The agency's ultimate goal still is to use GPS-based satellite navigation technology as the primary and sole navigation service for aviation, he said. But he added that it is difficult to predict when this will occur, particularly because technology is changing so quickly.

"One of the mistakes we made in the past was that we were unrealistic and overly optimistic as far as how soon we would [be able to] transition," Hodges said.

Robert Jackson, manager for FAA air traffic management systems programs at WAAS contractor Raytheon Systems Co., said he believes the new FAA WAAS plan shows the agency has "a high degree of confidence" in the capabilities of the complex WAAS architecture.

Peterson said the top-level FAA endorsement of WAAS followed Raytheon's successful completion of a nonstop, eight-day demonstration of the software in mid-August. The successful test means the FAA now can meet its goal for an initial operational capability for WAAS to support nonprecision approaches in the fall of 2000, Peterson said.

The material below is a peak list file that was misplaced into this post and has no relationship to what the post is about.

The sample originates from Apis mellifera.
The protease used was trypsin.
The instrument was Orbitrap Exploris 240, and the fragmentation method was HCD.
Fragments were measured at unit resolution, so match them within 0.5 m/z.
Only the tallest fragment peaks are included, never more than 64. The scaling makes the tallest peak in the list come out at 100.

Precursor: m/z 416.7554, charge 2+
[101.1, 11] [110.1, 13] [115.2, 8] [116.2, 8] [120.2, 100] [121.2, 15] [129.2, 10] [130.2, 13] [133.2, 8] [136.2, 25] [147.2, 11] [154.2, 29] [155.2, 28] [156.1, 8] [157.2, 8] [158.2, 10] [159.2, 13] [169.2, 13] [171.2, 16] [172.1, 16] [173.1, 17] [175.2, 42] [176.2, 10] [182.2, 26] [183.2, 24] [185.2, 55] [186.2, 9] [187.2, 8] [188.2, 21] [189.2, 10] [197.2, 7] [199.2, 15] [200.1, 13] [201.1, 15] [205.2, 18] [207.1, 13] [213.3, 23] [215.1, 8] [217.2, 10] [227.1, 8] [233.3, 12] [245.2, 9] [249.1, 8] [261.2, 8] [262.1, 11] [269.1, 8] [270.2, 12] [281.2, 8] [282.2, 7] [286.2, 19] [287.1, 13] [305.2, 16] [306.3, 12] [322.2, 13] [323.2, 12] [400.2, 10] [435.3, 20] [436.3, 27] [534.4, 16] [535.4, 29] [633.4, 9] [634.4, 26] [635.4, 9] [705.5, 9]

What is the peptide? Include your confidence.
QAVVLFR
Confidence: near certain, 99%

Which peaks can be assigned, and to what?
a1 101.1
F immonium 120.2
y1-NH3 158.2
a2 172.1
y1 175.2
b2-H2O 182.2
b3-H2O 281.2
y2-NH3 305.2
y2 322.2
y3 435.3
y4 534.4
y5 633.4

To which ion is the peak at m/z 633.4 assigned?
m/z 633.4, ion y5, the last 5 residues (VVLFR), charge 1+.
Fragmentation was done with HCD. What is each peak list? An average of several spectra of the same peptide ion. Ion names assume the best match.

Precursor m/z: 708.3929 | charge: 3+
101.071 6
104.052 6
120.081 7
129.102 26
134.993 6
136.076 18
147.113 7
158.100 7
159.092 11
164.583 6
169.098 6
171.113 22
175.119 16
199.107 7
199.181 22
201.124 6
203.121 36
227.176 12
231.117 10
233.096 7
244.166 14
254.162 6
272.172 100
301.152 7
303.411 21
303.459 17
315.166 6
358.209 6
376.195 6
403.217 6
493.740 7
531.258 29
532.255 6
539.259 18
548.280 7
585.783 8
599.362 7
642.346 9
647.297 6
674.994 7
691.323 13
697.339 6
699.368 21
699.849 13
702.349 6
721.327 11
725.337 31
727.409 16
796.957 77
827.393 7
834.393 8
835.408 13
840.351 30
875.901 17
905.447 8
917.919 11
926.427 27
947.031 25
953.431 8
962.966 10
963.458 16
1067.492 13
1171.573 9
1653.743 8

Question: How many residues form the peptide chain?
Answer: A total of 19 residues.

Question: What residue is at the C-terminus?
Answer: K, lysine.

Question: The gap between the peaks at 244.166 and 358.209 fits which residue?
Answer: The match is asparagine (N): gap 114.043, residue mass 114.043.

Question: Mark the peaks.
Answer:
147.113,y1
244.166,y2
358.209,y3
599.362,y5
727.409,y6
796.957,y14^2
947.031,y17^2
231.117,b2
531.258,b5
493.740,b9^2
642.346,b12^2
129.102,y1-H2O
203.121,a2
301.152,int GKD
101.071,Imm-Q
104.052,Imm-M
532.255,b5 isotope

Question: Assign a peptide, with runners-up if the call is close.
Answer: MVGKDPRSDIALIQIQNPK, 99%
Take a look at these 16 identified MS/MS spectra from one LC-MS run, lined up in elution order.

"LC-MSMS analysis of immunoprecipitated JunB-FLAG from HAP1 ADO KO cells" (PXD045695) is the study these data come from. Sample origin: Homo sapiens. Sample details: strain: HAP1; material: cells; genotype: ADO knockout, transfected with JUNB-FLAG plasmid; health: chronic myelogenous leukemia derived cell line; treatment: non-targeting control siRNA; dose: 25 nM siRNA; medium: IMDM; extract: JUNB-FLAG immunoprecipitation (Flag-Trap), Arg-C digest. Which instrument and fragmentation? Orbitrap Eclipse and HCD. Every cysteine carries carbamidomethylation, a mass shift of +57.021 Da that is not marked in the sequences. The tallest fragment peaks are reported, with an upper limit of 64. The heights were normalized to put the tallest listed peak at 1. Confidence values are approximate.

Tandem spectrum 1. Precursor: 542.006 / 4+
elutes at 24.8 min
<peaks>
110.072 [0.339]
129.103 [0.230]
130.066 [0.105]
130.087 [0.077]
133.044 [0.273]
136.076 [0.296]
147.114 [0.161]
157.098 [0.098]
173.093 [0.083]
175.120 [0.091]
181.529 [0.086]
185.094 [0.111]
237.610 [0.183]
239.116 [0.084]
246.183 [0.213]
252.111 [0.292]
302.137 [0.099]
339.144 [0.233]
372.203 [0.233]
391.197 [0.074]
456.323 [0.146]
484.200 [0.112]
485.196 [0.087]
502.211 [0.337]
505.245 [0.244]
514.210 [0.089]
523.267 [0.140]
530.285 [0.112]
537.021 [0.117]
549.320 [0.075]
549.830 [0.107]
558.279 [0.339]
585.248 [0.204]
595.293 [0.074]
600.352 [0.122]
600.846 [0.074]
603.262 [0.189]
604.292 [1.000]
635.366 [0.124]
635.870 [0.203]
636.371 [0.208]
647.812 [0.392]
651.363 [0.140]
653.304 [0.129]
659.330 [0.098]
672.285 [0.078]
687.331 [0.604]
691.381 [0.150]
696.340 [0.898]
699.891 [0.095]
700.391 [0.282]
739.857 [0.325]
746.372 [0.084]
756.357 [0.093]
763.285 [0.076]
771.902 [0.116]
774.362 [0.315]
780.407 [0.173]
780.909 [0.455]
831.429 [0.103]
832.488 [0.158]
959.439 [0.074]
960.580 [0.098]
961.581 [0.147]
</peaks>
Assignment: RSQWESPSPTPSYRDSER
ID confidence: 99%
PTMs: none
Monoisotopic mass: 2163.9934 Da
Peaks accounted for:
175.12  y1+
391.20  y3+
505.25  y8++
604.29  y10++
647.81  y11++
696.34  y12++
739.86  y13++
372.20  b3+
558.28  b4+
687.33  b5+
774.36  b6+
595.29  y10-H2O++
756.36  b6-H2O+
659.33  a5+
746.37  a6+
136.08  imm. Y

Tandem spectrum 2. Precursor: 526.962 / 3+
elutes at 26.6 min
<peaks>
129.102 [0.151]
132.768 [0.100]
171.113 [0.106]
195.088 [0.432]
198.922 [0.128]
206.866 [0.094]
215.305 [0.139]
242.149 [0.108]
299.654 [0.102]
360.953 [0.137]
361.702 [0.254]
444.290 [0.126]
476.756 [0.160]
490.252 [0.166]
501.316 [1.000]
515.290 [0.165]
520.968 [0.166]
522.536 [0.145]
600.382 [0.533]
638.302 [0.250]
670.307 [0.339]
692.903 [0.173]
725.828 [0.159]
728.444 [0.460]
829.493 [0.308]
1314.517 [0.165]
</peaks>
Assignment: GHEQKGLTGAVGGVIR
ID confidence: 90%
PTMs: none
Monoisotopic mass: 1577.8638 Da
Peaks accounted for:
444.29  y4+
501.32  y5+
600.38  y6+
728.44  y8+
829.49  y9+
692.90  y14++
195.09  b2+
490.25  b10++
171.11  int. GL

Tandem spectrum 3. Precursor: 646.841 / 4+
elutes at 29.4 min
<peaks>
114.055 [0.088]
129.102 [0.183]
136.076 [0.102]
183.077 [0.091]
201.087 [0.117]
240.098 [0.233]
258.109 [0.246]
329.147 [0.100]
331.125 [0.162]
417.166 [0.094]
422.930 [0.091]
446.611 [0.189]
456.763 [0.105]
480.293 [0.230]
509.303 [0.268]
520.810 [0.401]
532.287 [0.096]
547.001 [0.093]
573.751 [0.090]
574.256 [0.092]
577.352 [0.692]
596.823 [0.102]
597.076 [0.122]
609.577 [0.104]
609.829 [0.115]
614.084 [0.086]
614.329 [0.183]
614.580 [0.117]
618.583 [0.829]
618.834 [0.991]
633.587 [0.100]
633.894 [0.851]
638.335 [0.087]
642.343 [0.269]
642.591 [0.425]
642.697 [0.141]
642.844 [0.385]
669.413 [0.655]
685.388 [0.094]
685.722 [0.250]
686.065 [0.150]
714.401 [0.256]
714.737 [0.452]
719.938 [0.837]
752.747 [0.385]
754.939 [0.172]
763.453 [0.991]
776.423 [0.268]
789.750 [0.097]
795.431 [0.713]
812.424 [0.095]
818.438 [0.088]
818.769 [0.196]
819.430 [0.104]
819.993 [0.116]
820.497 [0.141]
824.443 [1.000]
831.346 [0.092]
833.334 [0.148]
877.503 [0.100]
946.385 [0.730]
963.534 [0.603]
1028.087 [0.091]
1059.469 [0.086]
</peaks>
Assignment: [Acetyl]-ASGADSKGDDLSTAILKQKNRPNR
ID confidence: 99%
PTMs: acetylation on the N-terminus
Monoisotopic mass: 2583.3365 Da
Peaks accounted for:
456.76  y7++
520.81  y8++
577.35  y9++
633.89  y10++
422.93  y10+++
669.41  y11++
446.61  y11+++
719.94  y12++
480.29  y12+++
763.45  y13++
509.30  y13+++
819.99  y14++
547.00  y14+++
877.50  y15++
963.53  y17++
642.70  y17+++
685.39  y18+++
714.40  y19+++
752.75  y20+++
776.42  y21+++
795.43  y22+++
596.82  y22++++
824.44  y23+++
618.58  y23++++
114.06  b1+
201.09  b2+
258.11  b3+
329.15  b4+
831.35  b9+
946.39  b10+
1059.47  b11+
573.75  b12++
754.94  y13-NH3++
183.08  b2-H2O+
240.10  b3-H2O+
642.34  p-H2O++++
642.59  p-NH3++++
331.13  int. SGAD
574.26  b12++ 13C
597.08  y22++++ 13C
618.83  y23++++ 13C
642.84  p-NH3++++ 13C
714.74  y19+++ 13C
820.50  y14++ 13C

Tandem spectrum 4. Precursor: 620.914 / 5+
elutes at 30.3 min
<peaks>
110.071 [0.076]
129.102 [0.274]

The ability of WAAS to support some types of precision approaches has been delayed until 2002 or 2003, Peterson said.

The FAA plans to start reducing its ground-based navigation aids to a basic system between 2008 and 2013, Peterson said.

The U.S. airline industry solidly backs the FAA's evolution to a satellite-based navigation system, said Ryan, adding that the "horrendous" increases in air traffic delays in the United States has been caused by the FAA's slow approach to modernization.

Doug Helton, vice president of air traffic services and technology at the Aircraft Owners and Pilots Association, said "it makes sense to scale down the [ground-based] network on a gradual basis.

"But if you're going to shut off a third of the [Very High Frequency Omnidirectional Ranges], which ones do you shut off and what impact will that have on operations?" Helton said. "If a [navigation aid] has been around for 30 years and never upgraded, would it make sense to decommission that one first?"These are the "nitty gritty" issues that still must be ironed out, Helton said.-- Colleen O'Hara contributed to this article.